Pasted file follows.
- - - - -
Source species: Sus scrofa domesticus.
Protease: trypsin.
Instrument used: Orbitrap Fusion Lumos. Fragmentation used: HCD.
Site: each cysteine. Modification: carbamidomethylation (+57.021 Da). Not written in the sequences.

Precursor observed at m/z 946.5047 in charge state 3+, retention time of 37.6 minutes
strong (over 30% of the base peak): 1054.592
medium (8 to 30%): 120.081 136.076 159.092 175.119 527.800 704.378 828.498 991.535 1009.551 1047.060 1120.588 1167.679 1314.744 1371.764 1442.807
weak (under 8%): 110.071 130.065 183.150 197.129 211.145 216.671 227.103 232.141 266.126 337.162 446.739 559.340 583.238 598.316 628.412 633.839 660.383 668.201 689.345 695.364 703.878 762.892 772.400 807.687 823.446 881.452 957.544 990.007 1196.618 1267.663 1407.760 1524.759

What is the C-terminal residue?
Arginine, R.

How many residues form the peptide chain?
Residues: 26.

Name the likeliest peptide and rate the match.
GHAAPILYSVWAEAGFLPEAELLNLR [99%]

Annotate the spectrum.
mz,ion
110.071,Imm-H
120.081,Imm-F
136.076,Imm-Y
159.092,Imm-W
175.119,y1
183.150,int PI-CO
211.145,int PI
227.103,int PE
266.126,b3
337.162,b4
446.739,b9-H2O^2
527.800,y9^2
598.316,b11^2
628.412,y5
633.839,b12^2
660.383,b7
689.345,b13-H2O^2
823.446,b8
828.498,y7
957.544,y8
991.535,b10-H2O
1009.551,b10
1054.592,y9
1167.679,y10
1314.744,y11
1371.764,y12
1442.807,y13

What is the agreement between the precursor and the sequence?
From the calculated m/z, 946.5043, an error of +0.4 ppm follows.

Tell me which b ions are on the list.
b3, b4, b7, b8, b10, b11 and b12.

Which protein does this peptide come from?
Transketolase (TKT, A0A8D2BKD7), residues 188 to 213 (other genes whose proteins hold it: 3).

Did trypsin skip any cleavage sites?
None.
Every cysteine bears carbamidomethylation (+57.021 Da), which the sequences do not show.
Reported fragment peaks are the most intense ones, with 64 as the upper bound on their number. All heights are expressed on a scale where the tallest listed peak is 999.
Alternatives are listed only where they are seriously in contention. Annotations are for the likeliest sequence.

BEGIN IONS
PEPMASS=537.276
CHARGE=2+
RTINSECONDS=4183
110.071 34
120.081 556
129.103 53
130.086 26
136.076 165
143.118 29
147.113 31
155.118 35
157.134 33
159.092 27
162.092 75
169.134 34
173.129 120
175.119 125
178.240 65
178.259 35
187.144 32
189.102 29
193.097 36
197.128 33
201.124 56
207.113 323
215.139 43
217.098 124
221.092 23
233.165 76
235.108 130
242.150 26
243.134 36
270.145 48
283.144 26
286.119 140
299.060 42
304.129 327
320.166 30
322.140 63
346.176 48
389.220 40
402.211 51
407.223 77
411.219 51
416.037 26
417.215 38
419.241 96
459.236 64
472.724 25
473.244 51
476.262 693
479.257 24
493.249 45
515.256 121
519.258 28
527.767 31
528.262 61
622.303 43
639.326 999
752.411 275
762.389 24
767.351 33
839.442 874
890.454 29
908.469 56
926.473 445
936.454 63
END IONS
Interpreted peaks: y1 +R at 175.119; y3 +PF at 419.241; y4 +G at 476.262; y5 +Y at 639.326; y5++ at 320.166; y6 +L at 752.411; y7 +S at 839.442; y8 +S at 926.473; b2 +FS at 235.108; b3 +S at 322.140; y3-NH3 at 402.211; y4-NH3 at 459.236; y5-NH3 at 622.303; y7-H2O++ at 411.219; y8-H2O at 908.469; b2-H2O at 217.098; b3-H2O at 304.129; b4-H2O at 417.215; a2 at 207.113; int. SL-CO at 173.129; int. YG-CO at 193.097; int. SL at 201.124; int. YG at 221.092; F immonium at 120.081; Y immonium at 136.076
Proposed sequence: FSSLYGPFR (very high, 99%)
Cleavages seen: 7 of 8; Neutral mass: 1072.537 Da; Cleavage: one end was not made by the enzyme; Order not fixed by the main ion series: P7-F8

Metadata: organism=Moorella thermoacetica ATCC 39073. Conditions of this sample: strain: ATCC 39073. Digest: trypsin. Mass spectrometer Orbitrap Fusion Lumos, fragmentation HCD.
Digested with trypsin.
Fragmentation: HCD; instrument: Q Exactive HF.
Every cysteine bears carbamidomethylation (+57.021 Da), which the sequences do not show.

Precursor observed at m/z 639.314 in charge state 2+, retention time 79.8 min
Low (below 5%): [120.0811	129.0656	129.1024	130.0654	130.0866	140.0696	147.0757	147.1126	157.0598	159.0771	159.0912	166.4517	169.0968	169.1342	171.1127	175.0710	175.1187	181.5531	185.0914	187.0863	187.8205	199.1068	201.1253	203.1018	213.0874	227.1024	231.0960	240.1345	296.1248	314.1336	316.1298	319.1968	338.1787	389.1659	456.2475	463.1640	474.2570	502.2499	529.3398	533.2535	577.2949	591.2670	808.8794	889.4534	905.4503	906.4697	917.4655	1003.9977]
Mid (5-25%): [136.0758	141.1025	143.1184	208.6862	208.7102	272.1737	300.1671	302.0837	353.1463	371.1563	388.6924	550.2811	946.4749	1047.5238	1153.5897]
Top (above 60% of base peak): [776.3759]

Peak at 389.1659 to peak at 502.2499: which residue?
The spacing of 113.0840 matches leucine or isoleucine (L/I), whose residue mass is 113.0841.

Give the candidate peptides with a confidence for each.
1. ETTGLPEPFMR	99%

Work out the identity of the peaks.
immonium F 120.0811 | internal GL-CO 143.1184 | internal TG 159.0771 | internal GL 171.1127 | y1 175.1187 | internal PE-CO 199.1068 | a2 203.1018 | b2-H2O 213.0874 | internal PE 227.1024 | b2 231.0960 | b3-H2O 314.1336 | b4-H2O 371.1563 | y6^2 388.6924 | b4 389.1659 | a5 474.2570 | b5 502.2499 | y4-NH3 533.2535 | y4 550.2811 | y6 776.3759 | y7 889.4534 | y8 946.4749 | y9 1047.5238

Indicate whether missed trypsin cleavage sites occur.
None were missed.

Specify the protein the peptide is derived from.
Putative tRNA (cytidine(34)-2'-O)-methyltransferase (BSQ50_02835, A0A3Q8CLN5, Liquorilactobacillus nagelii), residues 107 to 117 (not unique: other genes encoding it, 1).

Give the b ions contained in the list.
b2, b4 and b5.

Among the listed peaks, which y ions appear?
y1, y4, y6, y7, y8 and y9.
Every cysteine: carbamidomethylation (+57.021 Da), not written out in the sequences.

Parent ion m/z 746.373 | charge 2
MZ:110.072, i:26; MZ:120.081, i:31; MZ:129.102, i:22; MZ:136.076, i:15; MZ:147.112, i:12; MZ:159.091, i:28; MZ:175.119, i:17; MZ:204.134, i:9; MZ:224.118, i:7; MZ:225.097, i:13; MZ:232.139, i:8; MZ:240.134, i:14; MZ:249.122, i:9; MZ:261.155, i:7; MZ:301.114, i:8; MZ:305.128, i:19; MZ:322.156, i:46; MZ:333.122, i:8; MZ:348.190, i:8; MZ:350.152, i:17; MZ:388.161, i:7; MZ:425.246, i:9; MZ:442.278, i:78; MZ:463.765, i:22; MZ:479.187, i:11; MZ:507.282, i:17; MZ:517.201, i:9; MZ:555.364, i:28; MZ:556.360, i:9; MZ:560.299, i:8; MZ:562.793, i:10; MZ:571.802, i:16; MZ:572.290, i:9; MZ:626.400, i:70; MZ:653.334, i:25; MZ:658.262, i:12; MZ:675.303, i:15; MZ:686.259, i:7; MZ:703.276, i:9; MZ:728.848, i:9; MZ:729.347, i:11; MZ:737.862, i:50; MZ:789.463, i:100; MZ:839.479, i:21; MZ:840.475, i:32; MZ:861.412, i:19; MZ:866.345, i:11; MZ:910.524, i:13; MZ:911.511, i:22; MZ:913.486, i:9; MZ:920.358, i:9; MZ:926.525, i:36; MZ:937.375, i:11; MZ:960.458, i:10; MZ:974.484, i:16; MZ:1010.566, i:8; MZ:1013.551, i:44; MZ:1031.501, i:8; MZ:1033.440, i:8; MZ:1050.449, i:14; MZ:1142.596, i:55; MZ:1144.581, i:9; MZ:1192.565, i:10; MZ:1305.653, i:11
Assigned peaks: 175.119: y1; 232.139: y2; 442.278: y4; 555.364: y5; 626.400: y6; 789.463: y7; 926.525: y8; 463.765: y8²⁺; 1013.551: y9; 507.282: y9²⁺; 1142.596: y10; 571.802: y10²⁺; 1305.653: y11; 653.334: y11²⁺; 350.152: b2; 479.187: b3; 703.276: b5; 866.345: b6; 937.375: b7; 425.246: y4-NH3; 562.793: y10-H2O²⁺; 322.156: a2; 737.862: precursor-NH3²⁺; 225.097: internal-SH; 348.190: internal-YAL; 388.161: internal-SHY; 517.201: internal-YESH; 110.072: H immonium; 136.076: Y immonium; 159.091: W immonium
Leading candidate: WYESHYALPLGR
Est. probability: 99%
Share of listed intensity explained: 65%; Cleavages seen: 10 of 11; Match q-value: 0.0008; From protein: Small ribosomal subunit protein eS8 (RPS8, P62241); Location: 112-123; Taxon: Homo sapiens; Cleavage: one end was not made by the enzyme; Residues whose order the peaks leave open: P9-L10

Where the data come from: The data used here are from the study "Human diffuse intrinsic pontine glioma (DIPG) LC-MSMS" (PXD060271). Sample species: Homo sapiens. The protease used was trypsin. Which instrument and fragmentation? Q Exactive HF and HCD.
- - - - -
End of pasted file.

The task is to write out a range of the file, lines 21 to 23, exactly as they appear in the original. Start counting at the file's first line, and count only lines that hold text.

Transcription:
175.119,y1
183.150,int PI-CO
211.145,int PI